The patient had a complete otorhinolaryngological examination including nasal endoscopy. The clinical evaluation did not reveal any nasal pathology. The severity of olfactory dysfunction was assessed by means of the validated and reliable ‘Sniffin’ Sticks’ test (Burghart, Wedel, Germany) . Odourants were presented in commercially available felt-tip pens. The examination involves tests for phenyl ethyl alcohol odour thresholds, odour discrimination, and odour identification . The sum of the three sub-tests presents as a composite threshold-discrimination-identification (TDI) score. Based on a multicentre investigation of more than 1000 patients with olfactory loss, patients with a score below 15 are considered functionally anosmic, and those with scores between 15 and 30 as hyposmic . The total TDI score in our patient’s case was nine (anosmia). The individual scores were: threshold 2/16; discrimination 5/16; and identification 2/16.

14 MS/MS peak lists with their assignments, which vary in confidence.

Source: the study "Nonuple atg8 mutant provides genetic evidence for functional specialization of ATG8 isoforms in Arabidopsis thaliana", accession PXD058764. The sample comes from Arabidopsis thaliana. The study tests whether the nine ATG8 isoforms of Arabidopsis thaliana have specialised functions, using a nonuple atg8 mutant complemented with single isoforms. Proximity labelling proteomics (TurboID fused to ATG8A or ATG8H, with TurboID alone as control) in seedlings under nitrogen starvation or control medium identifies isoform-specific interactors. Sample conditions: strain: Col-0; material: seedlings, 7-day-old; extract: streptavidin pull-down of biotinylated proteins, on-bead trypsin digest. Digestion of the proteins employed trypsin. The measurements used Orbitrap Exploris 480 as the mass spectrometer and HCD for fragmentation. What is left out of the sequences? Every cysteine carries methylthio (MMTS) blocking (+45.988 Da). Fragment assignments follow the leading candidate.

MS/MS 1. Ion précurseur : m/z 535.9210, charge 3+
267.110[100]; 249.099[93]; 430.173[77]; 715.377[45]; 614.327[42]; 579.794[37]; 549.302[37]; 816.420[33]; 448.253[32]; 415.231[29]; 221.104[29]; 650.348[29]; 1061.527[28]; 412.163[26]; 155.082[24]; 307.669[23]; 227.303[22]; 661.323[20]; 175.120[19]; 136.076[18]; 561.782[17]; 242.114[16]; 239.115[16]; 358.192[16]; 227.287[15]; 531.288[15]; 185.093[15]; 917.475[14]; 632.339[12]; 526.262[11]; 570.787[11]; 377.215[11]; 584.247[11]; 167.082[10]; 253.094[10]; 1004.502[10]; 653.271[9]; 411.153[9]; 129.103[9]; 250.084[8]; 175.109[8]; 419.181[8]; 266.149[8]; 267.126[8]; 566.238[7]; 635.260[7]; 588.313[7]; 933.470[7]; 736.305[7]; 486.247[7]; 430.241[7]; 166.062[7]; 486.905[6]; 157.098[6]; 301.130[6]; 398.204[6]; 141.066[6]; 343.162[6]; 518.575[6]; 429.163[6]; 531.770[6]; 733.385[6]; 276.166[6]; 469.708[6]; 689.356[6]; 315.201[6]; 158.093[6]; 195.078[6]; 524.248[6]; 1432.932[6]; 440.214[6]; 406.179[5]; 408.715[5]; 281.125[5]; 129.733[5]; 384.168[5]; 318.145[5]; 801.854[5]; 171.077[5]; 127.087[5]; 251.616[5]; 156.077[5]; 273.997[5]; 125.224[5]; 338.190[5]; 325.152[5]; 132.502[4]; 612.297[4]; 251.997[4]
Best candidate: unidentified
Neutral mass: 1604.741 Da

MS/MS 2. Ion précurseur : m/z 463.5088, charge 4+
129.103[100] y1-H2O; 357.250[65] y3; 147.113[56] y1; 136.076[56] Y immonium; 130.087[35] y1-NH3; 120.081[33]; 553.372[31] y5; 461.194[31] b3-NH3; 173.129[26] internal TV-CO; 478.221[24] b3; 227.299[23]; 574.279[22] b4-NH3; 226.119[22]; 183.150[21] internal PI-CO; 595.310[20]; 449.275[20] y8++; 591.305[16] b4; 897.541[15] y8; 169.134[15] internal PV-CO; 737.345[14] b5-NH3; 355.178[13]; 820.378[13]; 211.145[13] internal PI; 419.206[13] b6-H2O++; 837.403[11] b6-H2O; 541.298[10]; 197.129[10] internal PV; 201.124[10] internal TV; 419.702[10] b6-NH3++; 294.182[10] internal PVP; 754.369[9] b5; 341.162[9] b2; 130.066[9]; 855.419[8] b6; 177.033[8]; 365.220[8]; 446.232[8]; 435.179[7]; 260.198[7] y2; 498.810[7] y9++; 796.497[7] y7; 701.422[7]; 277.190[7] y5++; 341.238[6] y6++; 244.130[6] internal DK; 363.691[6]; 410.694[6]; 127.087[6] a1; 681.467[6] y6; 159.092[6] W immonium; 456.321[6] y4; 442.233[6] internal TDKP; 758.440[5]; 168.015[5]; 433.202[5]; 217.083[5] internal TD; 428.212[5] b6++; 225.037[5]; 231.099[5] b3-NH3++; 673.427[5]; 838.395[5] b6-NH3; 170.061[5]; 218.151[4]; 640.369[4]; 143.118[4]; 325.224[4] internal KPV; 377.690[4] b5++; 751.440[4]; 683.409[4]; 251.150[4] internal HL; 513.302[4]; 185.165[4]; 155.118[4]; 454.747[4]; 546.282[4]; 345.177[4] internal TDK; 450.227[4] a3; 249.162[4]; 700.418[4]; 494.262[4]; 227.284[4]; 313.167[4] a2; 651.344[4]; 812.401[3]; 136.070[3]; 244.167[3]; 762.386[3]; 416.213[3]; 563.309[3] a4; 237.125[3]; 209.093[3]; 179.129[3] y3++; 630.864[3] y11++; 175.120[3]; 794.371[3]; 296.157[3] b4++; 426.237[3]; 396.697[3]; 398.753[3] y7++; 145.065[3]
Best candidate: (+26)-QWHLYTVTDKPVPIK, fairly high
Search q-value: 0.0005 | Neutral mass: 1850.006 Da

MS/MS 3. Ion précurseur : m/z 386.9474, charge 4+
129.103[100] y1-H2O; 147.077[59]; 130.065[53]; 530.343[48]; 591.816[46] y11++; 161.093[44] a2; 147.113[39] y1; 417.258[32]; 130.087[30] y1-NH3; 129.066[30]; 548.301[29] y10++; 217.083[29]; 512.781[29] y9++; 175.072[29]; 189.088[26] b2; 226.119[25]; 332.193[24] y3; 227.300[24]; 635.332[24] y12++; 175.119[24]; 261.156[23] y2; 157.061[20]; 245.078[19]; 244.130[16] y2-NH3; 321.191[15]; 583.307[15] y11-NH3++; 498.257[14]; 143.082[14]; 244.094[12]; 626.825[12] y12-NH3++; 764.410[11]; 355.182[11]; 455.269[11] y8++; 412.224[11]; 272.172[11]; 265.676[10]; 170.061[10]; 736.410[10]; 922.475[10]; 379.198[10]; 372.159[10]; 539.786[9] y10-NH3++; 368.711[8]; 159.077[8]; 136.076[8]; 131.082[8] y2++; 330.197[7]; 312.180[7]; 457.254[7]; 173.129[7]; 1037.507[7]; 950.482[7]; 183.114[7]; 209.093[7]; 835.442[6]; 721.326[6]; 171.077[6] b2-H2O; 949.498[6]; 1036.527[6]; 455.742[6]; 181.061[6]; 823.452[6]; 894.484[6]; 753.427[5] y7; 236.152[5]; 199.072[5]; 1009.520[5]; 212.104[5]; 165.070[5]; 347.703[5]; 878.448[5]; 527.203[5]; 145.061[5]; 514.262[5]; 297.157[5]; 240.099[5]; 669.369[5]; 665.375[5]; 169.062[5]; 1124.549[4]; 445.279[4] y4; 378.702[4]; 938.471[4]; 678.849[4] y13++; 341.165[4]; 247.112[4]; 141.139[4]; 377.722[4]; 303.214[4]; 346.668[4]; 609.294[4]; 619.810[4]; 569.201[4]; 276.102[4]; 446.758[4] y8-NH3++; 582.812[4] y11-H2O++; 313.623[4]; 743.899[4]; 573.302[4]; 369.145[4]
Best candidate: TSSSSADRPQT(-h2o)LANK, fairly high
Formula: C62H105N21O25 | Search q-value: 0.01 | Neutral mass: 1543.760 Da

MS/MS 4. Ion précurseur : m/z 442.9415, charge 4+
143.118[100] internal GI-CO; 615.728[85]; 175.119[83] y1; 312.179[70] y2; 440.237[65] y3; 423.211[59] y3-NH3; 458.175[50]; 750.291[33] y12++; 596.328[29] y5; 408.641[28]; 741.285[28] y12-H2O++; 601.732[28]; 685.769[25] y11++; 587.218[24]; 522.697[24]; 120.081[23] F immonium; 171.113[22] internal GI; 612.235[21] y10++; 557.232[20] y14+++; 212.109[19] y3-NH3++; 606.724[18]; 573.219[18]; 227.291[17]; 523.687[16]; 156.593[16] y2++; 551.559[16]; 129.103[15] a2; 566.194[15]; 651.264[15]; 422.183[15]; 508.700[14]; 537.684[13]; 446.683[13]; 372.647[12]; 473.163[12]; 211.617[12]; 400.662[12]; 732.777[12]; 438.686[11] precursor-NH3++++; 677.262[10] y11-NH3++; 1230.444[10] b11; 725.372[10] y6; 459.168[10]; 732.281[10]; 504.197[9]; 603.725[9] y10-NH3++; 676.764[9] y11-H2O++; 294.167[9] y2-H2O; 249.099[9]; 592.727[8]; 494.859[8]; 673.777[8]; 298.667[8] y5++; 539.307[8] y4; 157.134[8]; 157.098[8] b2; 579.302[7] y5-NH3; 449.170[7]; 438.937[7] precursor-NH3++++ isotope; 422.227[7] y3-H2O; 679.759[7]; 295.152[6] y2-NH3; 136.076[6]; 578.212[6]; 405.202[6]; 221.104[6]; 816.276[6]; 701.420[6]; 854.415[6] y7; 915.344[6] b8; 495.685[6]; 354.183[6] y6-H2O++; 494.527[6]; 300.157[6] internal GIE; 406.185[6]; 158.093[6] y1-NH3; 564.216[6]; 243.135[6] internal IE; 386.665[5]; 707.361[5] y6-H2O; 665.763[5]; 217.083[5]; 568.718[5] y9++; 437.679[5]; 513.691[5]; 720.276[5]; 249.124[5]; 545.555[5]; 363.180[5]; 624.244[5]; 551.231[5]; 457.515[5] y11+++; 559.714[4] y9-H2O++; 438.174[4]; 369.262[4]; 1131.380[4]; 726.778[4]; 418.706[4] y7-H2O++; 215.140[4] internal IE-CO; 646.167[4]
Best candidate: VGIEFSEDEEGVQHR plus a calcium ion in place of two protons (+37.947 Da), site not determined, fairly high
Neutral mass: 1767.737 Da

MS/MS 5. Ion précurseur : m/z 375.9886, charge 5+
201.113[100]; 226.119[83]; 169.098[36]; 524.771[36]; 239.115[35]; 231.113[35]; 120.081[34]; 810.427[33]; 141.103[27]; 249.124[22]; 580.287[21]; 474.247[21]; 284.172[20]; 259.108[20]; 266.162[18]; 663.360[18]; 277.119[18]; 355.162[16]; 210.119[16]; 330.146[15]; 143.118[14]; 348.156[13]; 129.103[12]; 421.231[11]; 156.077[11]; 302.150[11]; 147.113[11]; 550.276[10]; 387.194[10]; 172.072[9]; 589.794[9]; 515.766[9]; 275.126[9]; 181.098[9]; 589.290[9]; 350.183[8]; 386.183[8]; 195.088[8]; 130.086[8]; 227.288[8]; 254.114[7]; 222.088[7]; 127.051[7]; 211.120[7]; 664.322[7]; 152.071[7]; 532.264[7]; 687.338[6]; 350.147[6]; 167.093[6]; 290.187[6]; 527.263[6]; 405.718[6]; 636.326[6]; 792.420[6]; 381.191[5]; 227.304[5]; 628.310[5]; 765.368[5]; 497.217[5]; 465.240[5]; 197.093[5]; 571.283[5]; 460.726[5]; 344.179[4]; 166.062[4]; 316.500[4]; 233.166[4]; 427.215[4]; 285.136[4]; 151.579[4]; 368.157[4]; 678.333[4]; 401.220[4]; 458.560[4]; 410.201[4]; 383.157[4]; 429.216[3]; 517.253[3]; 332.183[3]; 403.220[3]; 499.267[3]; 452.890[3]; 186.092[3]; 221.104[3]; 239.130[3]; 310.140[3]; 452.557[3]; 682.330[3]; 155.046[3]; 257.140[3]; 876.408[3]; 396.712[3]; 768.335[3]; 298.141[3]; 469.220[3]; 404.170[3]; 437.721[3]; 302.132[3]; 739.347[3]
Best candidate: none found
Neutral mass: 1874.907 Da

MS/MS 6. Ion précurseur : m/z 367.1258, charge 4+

For the assessment of gustatory function the validated Taste Strips test (Burghart) was applied . This test entailed the use of paper strips impregnated with a taste stimulant, placed on the middle of the tongue following which the patient was asked to close her mouth and choose one of five possible taste experiences (sweet, sour, salty, bitter, no taste). The taste strips were presented randomly in stepwise increasing concentrations. The score obtained was 12/16 indicating normal gustatory function (scores < 8 being considered as loss of taste); as such her taste complaints were attributed to the olfactory dysfunction.
Imaging studies included a computed tomography scan (CT) of the brain and nasal/paranasal cavities. No evidence of intracranial haemorrhage or other central nervous pathologies were identified. The nasal and paranasal cavities were free of pathology with patent olfactory clefts in both sides.